In this edition of the Forage Focus podcast, host Christine Gelley, an Extension Educator with The Ohio State University Agriculture & Natural Resources in Noble County, visits with Guernsey County ANR Educator Clif Little about pasture weed management. Below they discuss ways of controlling woody perennials such as Autumn Olive, Tree of Heave, Barberries Calie Pear, Crest Leaf and others.
– Victor Shelton, NRCS State Agronomist/Grazing Specialist
I cannot believe the weather. I have never seen a spring quite like this. After a long discussion recently with an old friend who is 79, he said he hadn’t either and we both agreed that we would rather not see another, but only because the weather didn’t repeat itself. We have gone from soggy wet pastures with forages that were hesitating to grow to runaway forage on wet or saturated soils.
I’m still an advocate for utilizing grazing first as the main means of forage management. The normal recommendation is to continue moving animals through the system until the first pasture or allotment is ready to be grazed again. Then go back to that first field and start over. The fields that are skipped can be used as Continue reading
– Glenn Selk, Oklahoma State University Emeritus Extension Animal Scientist
Spring rains have filled the ponds and saturated the ground in many pastures. As the temperatures heat up, cattle will start to congregate around or in the ponds or other standing water. One of the challenges that cattle producers may face this summer is the occasional lame cow or yearling. “Foot rot” is a common cause of lameness in beef cattle on pastures. Foot rot is an infection that starts between the toes of the infected animal and usually is a result of the introduction of a bacteria through broken skin. The infection causes pain and the resulting lameness. The lameness can cause decreases in weight gain of young cattle, milk production decline of adult cows and lame bulls will be reluctant to breed.
Treatment of foot rot can be successful when the treatment is started early in the disease process. Most cases require the use of Continue reading
In this edition of the Forage Focus podcast, host Christine Gelley, an Extension Educator with The Ohio State University Agriculture & Natural Resources in Noble County, visits with Guernsey County ANR Educator Clif Little about pasture weed management. Below they discuss ways of controlling invasive weeds such as Japanese Stilt Grass, Spotted Knapweed, Canadian Thistle and many more.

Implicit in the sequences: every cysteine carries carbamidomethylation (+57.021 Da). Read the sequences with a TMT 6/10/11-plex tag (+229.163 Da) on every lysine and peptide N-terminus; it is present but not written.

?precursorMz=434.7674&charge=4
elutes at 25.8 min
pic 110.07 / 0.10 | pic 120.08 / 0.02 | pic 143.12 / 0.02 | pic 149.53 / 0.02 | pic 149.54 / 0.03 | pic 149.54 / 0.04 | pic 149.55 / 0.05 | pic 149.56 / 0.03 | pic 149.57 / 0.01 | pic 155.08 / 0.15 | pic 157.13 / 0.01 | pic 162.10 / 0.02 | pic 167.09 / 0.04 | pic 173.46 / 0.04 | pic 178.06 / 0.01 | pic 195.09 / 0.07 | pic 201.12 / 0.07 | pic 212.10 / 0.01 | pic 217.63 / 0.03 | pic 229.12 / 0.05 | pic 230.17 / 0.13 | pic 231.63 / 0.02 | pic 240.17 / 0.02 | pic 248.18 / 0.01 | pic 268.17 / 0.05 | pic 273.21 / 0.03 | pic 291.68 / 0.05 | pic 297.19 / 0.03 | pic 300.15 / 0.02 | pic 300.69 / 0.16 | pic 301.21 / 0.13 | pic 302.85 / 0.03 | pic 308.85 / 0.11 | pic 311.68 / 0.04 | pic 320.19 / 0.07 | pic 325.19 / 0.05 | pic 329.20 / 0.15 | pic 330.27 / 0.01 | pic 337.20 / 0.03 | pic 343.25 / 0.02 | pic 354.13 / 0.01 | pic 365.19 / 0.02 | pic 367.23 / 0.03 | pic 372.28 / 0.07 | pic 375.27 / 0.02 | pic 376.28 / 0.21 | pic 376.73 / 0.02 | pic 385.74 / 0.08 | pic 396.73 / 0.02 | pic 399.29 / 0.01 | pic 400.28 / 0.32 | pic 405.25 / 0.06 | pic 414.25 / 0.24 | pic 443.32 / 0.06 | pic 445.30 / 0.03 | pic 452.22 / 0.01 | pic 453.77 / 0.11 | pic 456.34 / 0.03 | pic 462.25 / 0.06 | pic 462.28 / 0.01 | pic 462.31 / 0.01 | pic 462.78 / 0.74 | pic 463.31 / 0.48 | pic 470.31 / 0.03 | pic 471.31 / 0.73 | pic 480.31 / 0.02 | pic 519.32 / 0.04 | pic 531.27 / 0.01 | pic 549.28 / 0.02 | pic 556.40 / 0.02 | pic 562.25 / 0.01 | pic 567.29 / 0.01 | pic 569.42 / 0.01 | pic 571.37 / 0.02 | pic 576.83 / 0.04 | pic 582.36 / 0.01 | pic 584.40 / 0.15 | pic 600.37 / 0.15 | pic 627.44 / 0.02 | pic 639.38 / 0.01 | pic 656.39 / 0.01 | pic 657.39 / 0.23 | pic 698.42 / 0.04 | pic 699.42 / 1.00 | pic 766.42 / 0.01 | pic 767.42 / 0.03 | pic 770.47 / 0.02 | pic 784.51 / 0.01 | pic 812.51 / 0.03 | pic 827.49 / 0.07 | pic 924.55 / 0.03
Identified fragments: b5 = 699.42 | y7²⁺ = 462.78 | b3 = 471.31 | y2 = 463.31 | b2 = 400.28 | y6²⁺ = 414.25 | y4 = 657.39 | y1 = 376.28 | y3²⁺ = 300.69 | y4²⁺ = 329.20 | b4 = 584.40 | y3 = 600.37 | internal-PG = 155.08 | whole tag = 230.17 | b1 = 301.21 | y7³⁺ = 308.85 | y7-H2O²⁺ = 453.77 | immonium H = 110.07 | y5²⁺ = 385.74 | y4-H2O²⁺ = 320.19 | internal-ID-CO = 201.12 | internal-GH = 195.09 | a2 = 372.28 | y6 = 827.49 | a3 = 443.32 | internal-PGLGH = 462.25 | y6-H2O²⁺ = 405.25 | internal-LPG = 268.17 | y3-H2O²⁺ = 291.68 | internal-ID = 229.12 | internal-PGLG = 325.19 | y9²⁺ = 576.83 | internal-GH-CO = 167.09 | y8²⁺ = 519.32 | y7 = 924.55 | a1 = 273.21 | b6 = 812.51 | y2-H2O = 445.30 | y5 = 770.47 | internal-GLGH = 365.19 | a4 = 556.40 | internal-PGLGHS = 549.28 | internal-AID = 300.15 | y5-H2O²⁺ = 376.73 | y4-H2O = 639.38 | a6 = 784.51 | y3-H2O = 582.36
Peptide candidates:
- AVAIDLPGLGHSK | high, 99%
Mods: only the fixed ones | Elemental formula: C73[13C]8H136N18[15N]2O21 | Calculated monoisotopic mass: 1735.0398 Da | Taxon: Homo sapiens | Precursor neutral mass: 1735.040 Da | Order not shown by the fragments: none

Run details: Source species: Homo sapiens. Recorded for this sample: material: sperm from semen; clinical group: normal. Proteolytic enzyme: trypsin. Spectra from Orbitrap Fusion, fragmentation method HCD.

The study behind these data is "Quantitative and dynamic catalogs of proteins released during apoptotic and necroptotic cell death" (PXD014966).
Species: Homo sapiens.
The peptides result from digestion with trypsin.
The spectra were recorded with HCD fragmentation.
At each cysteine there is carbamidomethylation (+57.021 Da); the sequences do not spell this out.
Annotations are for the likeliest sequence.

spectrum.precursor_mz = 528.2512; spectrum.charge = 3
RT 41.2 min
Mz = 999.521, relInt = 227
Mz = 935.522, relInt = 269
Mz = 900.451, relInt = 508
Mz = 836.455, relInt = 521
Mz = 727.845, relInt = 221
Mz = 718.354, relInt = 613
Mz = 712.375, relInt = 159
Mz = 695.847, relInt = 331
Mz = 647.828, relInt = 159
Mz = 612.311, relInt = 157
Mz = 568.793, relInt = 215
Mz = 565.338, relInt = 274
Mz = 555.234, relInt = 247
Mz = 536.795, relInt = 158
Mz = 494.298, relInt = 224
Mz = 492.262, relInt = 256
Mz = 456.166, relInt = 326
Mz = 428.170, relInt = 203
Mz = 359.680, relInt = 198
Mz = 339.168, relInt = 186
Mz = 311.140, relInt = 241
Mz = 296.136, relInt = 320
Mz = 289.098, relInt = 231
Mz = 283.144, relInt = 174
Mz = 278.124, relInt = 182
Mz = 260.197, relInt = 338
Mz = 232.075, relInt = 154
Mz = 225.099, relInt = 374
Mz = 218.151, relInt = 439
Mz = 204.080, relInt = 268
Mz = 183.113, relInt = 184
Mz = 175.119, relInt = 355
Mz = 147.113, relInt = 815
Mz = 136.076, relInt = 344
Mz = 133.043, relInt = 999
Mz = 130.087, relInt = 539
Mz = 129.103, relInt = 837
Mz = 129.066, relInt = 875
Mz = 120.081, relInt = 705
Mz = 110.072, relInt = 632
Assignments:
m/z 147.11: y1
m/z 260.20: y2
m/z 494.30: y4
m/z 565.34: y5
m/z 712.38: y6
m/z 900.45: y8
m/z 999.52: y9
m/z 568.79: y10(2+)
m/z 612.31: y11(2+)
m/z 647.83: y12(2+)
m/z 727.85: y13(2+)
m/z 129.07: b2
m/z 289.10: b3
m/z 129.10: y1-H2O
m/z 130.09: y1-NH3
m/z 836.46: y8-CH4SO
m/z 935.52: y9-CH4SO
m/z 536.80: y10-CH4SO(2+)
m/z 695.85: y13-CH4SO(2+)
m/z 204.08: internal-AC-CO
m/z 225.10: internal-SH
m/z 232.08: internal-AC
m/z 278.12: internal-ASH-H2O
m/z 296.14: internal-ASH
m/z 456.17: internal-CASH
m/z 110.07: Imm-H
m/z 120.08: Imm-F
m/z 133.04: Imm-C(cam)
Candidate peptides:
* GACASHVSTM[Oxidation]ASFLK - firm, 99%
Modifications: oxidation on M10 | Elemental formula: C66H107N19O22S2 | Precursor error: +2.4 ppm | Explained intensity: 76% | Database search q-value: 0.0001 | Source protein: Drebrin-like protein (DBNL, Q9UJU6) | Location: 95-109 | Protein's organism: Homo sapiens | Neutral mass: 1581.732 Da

– Stan Smith, PA, Fairfield County OSU Extension
Today, as we sit here on May 15, we know three things for certain:
- Ohio has the lowest inventory of hay since the 2012 drought and the 4th lowest in 70 years.
- Ohio’s row crops will not get planted in a timely fashion this year.
- Grain markets have fallen to the point that in many cases – or, perhaps most cases – for those with coverage, Prevented Planting Crop Insurance payments will yield more income than growing a late planted corn or soybean crop this year.
Prevented planting provisions in the USDA’s Risk Management Agency (RMA) crop insurance policies can provide valuable coverage when extreme weather conditions prevent expected plantings. On their website, RMA also says “producers should make planting decisions based on agronomically sound and well documented crop management practices.”
Today, insured corn and soybean growers throughout Ohio find themselves at the crossroads of a decision that pits the overwhelming desire to want to plant and grow a crop against the reality that financially and agronomically it might be a more sound alternative to accept a Prevented Planting insurance payment. Adding further support to the notion that today Continue reading
– Christine Gelley, Agriculture and Natural Resources Educator, Noble County OSU Extension